How the workforce is shaping capitalism

Written by:

Katie Mehnert


Last month, Larry Fink, CEO of BlackRock, the world’s largest asset manager shared his annual letter to CEOs.

His remarks triggered excitement, backlash from the New York Post and the Wall Street Journal, and a slew of headlines. His message? Companies need to put purpose into everything they do to win customers, shareholders, and employees. Fink also argues that sustainability isn’t about environmentalism, it’s about capitalism Love him or hate him, he's taking stakeholder capitalism to the mainstream, writes Forbes.

“I beat the sh#t out of myself every day.”

Just last week, Bernard Looney, CEO of BP spoke with the Financial Times about how he’s addressing stakeholder capitalism as a fossil fuel giant shifting the company to balancing profit and environment. The interview included an unforgettable admission: “I beat the sh#t out of myself every day.” Love him or hate him, the job isn't easy.  (Bernard admits too that his life is consumed with making the BP ambition possible.)

BP Bernard Looney

What both made clear: The move to decarbonization is necessary not just for the environment, but for any business to succeed long term. And so is a real commitment to building a diverse and inclusive culture. Diversity, equity, and inclusion are key to enabling sustainability or the "s" in ESG.  

It’s a conversation ALLY Energy has provoked for years -- and one we’ve built a community of critics and allies around.  We see the shift.  We know the workforce is shaping capitalism.  The Great Resignation is just starting and we think it's an opportunity for the workforce and companies.

Fink: It’s not ‘woke’

In his letter, Fink made this clear.

 “Stakeholder capitalism is not about politics. It is not a social or ideological agenda. It is not ‘woke.’ It is capitalism, driven by mutually beneficial relationships between you and the employees, customers, suppliers, and communities your company relies on to prosper. This is the power of capitalism.”

Fink also says workers demanding more from their employers is an essential feature of good capitalism. It drives prosperity and creates a more competitive landscape for talent, pushing companies to create better, more innovative environments for their employees – actions that will help them achieve greater profits for their shareholders.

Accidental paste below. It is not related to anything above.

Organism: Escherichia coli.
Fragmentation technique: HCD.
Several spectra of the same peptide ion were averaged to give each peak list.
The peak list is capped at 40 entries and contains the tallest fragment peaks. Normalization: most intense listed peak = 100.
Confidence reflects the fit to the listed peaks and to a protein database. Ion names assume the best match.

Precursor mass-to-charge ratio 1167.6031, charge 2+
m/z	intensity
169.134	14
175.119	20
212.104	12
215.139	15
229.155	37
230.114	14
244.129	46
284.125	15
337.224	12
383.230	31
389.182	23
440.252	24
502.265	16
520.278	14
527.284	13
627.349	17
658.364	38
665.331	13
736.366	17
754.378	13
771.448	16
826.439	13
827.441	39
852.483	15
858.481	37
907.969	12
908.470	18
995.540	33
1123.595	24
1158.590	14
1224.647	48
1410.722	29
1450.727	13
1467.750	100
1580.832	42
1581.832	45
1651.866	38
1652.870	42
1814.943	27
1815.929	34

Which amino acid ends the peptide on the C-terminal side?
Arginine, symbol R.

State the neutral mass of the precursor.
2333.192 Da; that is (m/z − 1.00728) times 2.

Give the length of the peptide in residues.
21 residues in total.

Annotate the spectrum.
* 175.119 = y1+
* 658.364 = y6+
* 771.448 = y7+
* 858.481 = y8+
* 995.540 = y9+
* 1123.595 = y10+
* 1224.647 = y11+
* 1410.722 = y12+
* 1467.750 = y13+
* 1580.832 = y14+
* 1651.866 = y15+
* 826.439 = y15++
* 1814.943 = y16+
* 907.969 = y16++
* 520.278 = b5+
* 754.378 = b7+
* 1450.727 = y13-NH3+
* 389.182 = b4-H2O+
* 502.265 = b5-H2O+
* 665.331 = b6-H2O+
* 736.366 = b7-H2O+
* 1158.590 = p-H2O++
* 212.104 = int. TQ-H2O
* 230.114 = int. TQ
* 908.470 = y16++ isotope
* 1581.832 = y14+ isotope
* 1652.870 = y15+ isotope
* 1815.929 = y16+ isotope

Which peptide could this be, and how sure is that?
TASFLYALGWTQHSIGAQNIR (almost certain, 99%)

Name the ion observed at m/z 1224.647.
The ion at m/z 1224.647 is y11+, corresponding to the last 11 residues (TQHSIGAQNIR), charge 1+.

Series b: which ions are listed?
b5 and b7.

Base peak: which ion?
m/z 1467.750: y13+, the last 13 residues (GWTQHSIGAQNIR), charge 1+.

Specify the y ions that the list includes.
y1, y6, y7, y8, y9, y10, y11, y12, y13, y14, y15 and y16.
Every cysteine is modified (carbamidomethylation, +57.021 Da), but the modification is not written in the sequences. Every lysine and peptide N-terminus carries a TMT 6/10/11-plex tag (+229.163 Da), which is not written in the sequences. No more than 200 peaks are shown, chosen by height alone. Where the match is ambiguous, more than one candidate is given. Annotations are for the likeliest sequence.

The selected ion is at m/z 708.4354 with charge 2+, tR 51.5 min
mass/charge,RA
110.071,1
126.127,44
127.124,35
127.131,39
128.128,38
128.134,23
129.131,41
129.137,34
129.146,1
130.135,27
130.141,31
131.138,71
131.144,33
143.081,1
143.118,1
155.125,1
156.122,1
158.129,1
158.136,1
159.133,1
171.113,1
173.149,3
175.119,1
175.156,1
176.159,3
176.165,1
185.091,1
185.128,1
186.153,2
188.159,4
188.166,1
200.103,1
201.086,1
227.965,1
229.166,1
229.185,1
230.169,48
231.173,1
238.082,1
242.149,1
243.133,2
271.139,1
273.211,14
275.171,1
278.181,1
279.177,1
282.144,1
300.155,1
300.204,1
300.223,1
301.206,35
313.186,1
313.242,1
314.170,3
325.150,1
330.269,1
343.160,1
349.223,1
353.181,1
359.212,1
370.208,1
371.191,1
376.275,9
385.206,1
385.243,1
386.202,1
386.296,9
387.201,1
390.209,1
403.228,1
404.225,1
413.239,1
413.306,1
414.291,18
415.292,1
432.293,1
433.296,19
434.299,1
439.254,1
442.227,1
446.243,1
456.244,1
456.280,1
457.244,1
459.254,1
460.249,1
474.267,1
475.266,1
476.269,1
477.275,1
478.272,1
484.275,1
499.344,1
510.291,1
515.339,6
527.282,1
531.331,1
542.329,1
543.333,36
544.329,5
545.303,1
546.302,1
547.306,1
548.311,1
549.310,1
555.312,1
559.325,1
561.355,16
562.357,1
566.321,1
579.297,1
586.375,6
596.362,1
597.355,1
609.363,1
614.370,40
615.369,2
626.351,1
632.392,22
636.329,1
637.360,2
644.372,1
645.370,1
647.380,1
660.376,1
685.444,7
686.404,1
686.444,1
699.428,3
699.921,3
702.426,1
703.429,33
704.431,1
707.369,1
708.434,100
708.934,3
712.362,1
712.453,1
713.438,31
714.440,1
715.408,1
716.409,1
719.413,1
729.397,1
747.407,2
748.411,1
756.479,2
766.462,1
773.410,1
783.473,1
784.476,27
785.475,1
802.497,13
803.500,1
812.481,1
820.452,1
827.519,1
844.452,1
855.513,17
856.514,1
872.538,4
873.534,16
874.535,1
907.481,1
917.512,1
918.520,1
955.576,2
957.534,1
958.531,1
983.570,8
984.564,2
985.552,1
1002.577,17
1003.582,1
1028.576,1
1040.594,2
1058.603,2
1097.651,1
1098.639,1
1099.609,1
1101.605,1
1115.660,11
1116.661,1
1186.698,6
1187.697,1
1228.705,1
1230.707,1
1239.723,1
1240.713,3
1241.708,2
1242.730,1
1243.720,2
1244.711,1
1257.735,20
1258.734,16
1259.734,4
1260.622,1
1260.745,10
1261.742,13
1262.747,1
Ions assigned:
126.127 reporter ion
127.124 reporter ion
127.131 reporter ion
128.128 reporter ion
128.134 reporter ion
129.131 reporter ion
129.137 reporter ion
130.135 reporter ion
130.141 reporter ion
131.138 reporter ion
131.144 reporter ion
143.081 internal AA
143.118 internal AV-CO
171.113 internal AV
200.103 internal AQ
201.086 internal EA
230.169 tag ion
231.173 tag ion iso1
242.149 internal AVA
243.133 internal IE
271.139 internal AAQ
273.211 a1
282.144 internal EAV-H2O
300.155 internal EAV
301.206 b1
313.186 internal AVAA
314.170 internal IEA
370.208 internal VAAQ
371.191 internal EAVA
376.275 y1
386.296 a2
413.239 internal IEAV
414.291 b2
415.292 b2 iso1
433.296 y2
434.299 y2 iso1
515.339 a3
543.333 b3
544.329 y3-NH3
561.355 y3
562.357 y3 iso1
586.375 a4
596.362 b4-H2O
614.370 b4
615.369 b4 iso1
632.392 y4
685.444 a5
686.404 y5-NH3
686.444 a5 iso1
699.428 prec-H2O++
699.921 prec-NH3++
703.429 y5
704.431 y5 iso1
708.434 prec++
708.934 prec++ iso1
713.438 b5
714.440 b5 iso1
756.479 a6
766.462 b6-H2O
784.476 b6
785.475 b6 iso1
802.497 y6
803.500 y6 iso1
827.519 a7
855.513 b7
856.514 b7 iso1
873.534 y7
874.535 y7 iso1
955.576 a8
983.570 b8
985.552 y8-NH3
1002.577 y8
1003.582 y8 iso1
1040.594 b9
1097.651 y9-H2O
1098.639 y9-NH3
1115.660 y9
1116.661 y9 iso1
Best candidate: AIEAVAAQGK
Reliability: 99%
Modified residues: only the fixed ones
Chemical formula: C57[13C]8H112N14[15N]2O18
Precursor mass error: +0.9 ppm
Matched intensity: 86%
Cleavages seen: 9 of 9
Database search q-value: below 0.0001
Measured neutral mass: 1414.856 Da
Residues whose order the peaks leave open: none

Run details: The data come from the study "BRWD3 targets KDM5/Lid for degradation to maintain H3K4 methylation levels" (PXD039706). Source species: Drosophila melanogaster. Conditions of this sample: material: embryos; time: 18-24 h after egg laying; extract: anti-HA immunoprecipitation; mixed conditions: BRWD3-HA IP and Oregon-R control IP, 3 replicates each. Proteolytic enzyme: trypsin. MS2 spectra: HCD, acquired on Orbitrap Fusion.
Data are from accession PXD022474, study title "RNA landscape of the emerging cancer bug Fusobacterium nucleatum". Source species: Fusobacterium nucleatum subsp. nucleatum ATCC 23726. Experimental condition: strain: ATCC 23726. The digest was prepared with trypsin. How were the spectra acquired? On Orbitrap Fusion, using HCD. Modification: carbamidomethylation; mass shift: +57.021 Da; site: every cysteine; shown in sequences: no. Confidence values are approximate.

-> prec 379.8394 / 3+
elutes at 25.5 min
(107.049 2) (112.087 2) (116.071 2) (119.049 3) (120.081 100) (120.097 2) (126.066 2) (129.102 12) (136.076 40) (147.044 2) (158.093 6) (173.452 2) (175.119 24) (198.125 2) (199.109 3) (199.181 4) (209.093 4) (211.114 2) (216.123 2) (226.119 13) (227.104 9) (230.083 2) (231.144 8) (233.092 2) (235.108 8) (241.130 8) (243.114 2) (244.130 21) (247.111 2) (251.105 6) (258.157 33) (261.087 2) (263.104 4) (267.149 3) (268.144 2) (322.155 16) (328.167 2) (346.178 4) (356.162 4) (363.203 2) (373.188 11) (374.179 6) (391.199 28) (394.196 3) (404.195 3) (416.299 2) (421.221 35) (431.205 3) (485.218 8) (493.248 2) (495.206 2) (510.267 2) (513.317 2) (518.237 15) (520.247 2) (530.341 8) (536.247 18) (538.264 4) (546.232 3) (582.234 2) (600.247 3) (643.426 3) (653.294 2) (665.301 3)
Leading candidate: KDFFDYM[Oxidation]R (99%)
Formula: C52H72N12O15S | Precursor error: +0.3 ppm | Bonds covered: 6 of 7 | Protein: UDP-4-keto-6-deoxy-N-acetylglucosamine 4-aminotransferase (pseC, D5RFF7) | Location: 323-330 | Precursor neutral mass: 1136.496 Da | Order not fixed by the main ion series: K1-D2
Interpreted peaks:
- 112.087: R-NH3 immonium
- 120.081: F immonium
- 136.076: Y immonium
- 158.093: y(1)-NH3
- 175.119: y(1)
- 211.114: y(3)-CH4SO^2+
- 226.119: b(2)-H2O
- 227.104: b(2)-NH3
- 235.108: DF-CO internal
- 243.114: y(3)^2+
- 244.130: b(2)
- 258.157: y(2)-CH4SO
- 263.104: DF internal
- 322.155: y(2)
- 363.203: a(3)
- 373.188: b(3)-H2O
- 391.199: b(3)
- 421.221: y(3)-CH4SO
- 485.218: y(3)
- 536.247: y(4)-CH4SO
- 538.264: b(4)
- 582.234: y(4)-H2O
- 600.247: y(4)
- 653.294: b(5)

In the following days, he also pushed back against any suggestions that BlackRock would not invest in fossil fuels. 

Looney on long-term success

Looney, meanwhile, told the FT that he had spent time worrying about BP. BP’s share price, like many of the majors, plunged in the early days of the pandemic in 2020 when oil demand sank, however since, it has recovered posting a new 8-year high. Looney’s commitment is to cut 40% of its hydrocarbon output by 2030 and replace those profits with lower carbon revenues.

"You cannot go against the grain of society and expect to be a long-term successful company,” Looney said.

To that end, the FT reported that, “While maintaining stable revenues from declining hydrocarbons, BP says it can boost earnings from its transition businesses,” including renewables, biofuels and hydrogen. And the article noted that according to BP staff, culture has progressed under his leadership, “with greater focus on diversity, inclusion and in particular mental health.”

For capitalism to thrive,  we should recognize the role an inclusive meritocracy in the workforce plays in balancing profits and our environment.  And to attract talent -- the primary resource we need -- we must build our industry in a way that speaks to the time we’re living in.

It’s not just a nice idea. It’s an absolute necessity.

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